Yet, life is full of both the joyous and the grievous. It is made up of the sweet and the unpleasant. Parenting a child involves preparing them for life and its ups and downs, as best as you can. It involves sometimes letting something of the sad and ugly begin to be shown and experienced, in order to provide a realistic view of the world about. It involves endeavouring to educate and equip appropriately, by exposing a child to the realities of some of life's ups and downs, in order to empower them to be able to ride out the very storms of life that will no doubt at times be ahead.
Approximately two weeks ago we got our chickens. I was always particularly keen to get heritage breed foul. Yet, that was not the path taken.
Instead we acquired four ex-battery farmed hens. Rather than getting an array of chickens in brightly coloured and patterned feathers, we collected four chickens looking worse for wear.
Sometimes life just isn't pretty. These four chickens by all accounts are not pretty. Our two young children came along with me to go and get the four ex-battery farmed hens the afternoon that we collected them. It had been important to explain to the children in the days prior to collect the hens what they might look like, in order to prepare the children emotionally for what they might see. This I am sure helped them on the actual day face, what could have been potentially disturbing to see.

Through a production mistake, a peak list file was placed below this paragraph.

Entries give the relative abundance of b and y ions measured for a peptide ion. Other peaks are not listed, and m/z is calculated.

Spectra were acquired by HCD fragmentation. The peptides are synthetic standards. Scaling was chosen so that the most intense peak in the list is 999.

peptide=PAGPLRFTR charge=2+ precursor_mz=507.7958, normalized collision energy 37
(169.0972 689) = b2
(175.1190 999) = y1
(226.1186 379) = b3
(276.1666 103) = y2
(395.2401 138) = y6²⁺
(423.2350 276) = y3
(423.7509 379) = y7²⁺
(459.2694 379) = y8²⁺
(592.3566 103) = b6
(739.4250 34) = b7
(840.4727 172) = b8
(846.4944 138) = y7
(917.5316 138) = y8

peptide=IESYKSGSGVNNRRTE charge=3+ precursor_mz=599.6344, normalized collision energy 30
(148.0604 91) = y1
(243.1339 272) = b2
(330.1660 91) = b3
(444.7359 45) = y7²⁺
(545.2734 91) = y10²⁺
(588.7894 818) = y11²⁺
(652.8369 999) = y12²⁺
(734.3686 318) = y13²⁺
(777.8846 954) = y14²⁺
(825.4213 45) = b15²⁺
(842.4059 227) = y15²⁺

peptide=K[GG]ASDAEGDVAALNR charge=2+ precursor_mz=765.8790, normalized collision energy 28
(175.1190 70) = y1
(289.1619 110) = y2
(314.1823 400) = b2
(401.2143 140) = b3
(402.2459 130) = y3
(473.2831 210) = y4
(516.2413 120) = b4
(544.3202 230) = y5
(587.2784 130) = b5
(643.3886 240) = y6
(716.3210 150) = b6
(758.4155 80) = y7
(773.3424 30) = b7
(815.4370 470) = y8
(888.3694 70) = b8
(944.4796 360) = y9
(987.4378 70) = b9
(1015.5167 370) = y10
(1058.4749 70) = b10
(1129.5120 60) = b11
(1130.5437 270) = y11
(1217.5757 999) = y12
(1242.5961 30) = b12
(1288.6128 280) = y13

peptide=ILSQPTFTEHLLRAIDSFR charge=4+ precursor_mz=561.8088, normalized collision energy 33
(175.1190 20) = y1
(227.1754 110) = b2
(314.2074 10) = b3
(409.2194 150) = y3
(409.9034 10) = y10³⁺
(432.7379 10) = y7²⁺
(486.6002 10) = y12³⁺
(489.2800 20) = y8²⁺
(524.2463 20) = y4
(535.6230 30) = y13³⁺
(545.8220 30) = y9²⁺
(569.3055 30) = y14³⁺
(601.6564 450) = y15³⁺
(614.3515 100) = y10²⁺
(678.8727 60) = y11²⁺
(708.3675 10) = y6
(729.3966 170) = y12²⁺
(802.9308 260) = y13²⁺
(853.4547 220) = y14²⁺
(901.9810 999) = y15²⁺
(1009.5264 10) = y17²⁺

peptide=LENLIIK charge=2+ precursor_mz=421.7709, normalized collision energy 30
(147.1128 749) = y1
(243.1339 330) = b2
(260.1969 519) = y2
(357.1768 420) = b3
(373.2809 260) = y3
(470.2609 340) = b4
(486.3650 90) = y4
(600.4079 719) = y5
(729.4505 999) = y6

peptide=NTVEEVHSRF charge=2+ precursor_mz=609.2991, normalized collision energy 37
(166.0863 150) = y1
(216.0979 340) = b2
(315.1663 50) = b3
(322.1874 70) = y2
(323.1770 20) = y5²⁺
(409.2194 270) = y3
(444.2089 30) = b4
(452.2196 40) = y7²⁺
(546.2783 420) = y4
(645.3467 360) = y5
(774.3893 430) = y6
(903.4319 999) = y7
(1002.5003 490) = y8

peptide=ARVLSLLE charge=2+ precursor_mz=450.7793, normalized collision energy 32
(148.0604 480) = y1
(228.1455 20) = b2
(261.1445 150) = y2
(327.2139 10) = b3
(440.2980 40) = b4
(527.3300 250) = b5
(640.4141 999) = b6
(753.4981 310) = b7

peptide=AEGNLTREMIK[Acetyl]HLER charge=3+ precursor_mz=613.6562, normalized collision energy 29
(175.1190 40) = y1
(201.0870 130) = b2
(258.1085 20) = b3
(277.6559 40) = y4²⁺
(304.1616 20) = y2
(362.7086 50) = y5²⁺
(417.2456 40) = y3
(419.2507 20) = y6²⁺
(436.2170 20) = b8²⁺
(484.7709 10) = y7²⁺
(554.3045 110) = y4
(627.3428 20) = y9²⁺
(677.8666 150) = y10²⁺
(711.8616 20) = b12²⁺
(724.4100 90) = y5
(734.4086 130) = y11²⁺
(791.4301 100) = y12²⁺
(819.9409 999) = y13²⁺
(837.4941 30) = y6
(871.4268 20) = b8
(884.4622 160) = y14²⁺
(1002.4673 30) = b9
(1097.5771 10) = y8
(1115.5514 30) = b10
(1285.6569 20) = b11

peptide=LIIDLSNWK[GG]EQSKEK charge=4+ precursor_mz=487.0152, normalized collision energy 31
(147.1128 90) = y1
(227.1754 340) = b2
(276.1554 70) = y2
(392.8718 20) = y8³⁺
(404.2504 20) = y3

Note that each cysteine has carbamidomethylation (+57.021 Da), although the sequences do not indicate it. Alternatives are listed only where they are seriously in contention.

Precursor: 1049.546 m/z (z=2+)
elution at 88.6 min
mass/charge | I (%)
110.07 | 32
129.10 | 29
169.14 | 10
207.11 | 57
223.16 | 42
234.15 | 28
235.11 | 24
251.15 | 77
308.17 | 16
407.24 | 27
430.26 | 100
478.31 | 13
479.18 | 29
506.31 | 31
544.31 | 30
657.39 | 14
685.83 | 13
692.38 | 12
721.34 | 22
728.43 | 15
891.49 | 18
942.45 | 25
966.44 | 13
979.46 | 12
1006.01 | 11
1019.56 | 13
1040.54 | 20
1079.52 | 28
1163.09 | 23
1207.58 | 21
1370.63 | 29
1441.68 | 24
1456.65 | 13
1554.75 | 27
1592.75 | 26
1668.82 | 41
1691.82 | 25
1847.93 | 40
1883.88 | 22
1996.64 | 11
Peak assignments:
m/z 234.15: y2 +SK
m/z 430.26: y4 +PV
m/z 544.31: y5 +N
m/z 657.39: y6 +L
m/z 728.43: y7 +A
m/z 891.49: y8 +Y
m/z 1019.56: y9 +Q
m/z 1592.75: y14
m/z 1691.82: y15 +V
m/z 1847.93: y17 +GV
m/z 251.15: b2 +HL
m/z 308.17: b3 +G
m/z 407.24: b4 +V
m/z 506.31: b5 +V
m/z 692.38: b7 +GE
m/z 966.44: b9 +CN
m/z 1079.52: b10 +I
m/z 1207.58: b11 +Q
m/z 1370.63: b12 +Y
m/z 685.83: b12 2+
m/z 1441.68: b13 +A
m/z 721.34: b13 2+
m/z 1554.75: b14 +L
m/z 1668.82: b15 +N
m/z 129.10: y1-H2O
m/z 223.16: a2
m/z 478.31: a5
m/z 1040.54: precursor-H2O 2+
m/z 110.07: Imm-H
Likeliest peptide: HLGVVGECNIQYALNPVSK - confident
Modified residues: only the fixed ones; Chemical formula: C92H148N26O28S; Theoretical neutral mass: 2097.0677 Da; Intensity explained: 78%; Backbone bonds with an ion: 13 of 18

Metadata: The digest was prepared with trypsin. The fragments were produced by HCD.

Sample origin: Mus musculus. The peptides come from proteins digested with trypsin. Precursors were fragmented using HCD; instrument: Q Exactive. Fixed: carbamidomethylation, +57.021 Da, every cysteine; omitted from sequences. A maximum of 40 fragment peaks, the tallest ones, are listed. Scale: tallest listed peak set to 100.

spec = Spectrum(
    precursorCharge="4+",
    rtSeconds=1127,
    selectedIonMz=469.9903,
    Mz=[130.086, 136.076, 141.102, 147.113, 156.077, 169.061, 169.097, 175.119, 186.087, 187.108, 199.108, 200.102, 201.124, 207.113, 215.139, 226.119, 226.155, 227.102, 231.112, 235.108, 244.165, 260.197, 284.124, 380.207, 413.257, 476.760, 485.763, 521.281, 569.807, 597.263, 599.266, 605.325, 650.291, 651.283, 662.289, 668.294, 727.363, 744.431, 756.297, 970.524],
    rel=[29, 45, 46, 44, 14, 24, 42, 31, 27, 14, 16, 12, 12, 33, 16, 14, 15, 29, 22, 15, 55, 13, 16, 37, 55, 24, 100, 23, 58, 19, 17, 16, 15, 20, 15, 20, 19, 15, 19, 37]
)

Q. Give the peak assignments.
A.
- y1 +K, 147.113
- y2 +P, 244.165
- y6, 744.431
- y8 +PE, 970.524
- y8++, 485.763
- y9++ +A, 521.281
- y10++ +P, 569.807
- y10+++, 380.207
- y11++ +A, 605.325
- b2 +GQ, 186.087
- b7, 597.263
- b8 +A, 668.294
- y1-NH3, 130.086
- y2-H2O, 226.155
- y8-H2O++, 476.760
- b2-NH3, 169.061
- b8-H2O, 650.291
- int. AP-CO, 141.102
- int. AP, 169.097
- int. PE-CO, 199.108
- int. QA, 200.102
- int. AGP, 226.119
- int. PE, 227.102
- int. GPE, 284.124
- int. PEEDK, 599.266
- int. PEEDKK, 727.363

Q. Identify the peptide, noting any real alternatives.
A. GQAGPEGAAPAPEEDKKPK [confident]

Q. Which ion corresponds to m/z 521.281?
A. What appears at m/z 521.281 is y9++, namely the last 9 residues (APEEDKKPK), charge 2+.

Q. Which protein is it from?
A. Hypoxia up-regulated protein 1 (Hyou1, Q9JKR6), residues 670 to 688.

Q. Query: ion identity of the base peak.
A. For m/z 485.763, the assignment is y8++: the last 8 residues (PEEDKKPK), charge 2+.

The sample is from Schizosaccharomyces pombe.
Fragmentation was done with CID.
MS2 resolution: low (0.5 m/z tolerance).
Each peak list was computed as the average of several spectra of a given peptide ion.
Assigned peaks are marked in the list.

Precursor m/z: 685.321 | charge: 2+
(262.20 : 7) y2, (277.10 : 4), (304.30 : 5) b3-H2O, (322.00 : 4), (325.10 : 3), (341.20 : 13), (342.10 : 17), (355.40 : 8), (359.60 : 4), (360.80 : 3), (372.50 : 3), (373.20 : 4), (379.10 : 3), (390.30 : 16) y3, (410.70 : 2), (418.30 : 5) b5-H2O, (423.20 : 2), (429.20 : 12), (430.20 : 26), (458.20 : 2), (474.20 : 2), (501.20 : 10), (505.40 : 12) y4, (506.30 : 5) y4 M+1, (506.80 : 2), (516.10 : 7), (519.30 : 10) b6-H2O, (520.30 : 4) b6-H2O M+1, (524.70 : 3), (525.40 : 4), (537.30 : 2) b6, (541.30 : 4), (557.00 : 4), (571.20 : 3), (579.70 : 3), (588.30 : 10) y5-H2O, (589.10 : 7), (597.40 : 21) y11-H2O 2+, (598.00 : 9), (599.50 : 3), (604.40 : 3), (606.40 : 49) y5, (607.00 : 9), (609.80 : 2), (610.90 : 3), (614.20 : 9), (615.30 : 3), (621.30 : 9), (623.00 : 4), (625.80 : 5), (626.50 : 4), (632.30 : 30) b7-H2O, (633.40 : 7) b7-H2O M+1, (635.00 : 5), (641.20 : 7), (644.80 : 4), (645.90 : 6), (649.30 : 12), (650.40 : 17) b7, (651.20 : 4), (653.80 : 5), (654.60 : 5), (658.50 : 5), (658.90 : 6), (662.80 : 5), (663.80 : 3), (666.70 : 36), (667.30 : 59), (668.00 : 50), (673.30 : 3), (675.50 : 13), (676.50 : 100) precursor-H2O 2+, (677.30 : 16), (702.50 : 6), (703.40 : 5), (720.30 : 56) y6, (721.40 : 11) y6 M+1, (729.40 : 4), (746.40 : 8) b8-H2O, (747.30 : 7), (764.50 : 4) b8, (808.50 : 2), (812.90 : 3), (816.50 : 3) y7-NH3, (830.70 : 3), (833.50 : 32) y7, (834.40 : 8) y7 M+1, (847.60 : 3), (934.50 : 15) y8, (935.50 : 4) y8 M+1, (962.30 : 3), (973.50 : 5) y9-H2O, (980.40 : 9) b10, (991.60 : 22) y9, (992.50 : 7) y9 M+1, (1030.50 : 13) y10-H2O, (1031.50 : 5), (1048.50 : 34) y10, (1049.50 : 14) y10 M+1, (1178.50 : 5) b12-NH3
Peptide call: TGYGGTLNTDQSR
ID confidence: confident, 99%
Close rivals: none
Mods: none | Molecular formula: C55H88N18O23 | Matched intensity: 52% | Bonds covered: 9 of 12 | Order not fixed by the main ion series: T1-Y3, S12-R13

Battery hens are not pretty. Our four certainly were not on first meeting. All that remained of wing feathers, in some instances, was the skeletal shaft, minus all the usual web you would normally see on each feather. Combs and wattles were all quite pink in colour, rather than the typical red you would have perhaps expected. Combs flopped over. Breast, tail, wing, head..... most parts of the body were minus feathers in some measure or other with some feathers only accounted for by the remains of the initial quill.
Sometimes life just isn't pretty. Our four ex-battery hens certainly are not pretty when viewed objectively. Yet to us, these four delightful creatures which we chose to adopt and commit to calling our own, are just gorgeous.
We think they are super special and delightful because they are now OURS. They have proved to be inquisitive and full of character.
These four birds didn't necessarily appear at first to know how to actually go about being foraging, frolicking foul. The experience of having variation in light, temperature, noise, experience, diet was quite likely completing foreign to them. Yet over the last couple of weeks we have rejoiced in each stage of their journey from being caged to free-range. They have shown evidence of gaining greater and greater confidence and contentment at being in their new surroundings.
We have been entertained by the ongoing antics, blessed by the offer of a fresh egg or two or three daily, plus privy to seeing the physical transformation as down and feathers start to reappear where once there was little evidence of such.
Sometimes life isn't pretty. Yet, in amongst that lack of prettiness there is still sometimes things that occur specifically to remind us about resilience of spirit and the role we can play in transforming circumstance.
I for one, am glad we did go down this path of adopting these four hens. They have won their way into our hearts and certainly become treasured contributing members of our extended household and residents in our backyard farm.